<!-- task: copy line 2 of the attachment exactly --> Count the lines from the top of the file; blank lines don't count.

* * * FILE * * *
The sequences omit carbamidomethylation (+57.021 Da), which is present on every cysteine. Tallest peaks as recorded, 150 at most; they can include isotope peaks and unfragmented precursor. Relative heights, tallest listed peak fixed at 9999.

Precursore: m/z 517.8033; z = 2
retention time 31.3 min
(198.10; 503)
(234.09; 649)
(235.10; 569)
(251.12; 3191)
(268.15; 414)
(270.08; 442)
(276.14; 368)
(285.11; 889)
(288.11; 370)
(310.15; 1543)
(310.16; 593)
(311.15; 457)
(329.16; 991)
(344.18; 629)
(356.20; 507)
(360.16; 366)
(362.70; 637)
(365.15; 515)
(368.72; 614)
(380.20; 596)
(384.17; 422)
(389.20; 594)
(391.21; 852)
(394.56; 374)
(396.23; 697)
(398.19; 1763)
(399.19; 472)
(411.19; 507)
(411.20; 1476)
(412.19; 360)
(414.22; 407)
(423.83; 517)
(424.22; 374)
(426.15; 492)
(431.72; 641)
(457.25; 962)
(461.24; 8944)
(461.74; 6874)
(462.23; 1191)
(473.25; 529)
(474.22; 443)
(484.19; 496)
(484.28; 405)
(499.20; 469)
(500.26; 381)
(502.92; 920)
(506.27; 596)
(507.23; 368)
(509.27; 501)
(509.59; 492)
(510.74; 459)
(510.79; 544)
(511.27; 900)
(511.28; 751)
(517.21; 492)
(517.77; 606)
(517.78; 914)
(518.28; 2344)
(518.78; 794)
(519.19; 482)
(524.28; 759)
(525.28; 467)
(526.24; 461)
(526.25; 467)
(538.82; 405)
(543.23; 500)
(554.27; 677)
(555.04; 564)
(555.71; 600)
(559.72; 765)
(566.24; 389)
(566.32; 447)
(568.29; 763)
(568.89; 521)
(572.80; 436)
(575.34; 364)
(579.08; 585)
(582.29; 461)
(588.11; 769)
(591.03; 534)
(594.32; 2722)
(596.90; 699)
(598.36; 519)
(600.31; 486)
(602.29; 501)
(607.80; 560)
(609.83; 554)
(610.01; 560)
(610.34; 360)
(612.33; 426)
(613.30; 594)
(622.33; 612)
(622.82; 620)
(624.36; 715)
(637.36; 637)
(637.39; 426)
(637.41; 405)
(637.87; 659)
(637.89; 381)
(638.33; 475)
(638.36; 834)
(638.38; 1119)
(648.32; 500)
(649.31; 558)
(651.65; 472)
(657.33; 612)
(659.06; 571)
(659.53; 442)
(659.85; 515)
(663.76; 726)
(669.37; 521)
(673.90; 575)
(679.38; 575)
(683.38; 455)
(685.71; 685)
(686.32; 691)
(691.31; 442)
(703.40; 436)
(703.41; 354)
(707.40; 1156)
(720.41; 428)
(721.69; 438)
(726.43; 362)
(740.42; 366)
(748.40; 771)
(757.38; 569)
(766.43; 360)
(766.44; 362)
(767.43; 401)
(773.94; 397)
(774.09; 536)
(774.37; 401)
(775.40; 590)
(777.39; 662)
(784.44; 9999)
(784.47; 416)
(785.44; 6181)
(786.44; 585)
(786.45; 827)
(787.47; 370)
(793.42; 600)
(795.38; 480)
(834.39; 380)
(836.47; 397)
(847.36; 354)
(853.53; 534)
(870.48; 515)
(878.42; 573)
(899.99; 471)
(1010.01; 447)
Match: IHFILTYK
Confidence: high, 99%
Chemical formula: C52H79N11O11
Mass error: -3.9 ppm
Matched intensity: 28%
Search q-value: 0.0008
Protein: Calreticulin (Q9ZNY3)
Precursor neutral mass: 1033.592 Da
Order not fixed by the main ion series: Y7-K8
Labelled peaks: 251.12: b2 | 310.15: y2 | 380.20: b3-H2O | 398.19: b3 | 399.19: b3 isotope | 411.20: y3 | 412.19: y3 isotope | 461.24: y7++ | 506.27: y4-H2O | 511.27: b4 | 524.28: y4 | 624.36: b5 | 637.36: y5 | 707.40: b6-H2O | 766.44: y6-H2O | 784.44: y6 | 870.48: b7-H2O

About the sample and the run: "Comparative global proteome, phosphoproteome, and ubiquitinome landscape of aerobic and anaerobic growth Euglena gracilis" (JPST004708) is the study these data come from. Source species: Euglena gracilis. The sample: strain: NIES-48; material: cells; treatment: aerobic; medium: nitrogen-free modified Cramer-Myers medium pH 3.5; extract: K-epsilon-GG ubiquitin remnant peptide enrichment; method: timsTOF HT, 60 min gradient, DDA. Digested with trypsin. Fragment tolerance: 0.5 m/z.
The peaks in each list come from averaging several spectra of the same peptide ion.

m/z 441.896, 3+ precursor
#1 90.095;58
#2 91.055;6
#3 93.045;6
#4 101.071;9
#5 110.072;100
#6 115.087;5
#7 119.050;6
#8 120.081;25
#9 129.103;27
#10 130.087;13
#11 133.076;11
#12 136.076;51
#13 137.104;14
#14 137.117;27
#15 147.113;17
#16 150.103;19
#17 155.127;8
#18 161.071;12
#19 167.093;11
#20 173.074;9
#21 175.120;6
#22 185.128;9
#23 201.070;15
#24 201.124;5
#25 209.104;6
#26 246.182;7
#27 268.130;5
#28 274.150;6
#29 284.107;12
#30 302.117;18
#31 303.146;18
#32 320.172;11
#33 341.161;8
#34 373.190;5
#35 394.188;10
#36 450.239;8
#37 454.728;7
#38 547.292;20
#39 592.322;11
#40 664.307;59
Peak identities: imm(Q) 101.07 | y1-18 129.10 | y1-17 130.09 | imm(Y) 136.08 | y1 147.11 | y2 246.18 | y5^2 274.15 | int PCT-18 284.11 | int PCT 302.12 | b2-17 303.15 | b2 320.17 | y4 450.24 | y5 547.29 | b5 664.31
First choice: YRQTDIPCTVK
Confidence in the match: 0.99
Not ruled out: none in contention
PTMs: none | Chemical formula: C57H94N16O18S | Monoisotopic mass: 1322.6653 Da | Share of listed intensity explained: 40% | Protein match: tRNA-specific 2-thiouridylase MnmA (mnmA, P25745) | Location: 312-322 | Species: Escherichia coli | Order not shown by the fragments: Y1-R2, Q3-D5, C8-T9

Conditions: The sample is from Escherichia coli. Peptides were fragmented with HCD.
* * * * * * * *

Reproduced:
Precursore: m/z 517.8033; z = 2